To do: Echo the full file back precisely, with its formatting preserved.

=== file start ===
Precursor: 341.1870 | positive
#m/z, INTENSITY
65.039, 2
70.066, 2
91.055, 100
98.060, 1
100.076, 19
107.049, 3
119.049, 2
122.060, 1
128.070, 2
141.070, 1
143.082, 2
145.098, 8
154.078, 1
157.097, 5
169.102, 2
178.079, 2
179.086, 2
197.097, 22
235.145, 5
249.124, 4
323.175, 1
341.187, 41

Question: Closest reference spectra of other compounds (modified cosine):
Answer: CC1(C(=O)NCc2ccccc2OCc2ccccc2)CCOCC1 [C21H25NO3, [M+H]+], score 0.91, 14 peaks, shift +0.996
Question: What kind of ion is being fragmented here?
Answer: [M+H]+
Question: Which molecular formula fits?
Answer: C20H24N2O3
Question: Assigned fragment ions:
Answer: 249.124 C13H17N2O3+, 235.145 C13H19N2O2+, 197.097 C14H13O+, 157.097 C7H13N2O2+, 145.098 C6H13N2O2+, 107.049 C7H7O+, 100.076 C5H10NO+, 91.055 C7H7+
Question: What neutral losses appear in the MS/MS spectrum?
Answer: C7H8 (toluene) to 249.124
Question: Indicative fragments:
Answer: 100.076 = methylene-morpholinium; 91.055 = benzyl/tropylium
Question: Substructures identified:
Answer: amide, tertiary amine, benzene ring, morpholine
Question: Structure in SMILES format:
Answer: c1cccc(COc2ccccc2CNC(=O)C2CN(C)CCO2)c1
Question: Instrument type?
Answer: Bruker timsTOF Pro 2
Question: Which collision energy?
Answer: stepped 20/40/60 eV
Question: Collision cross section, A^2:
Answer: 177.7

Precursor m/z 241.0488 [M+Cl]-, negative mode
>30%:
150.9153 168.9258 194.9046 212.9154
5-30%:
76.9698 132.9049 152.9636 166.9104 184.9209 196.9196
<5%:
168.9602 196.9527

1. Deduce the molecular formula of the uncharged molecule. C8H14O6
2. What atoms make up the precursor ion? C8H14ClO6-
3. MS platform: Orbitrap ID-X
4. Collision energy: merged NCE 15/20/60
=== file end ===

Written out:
Precursor: 341.1870 | positive
#m/z, INTENSITY
65.039, 2
70.066, 2
91.055, 100
98.060, 1
100.076, 19
107.049, 3
119.049, 2
122.060, 1
128.070, 2
141.070, 1
143.082, 2
145.098, 8
154.078, 1
157.097, 5
169.102, 2
178.079, 2
179.086, 2
197.097, 22
235.145, 5
249.124, 4
323.175, 1
341.187, 41

Question: Closest reference spectra of other compounds (modified cosine):
Answer: CC1(C(=O)NCc2ccccc2OCc2ccccc2)CCOCC1 [C21H25NO3, [M+H]+], score 0.91, 14 peaks, shift +0.996
Question: What kind of ion is being fragmented here?
Answer: [M+H]+
Question: Which molecular formula fits?
Answer: C20H24N2O3
Question: Assigned fragment ions:
Answer: 249.124 C13H17N2O3+, 235.145 C13H19N2O2+, 197.097 C14H13O+, 157.097 C7H13N2O2+, 145.098 C6H13N2O2+, 107.049 C7H7O+, 100.076 C5H10NO+, 91.055 C7H7+
Question: What neutral losses appear in the MS/MS spectrum?
Answer: C7H8 (toluene) to 249.124
Question: Indicative fragments:
Answer: 100.076 = methylene-morpholinium; 91.055 = benzyl/tropylium
Question: Substructures identified:
Answer: amide, tertiary amine, benzene ring, morpholine
Question: Structure in SMILES format:
Answer: c1cccc(COc2ccccc2CNC(=O)C2CN(C)CCO2)c1
Question: Instrument type?
Answer: Bruker timsTOF Pro 2
Question: Which collision energy?
Answer: stepped 20/40/60 eV
Question: Collision cross section, A^2:
Answer: 177.7

Precursor m/z 241.0488 [M+Cl]-, negative mode
>30%:
150.9153 168.9258 194.9046 212.9154
5-30%:
76.9698 132.9049 152.9636 166.9104 184.9209 196.9196
<5%:
168.9602 196.9527

1. Deduce the molecular formula of the uncharged molecule. C8H14O6
2. What atoms make up the precursor ion? C8H14ClO6-
3. MS platform: Orbitrap ID-X
4. Collision energy: merged NCE 15/20/60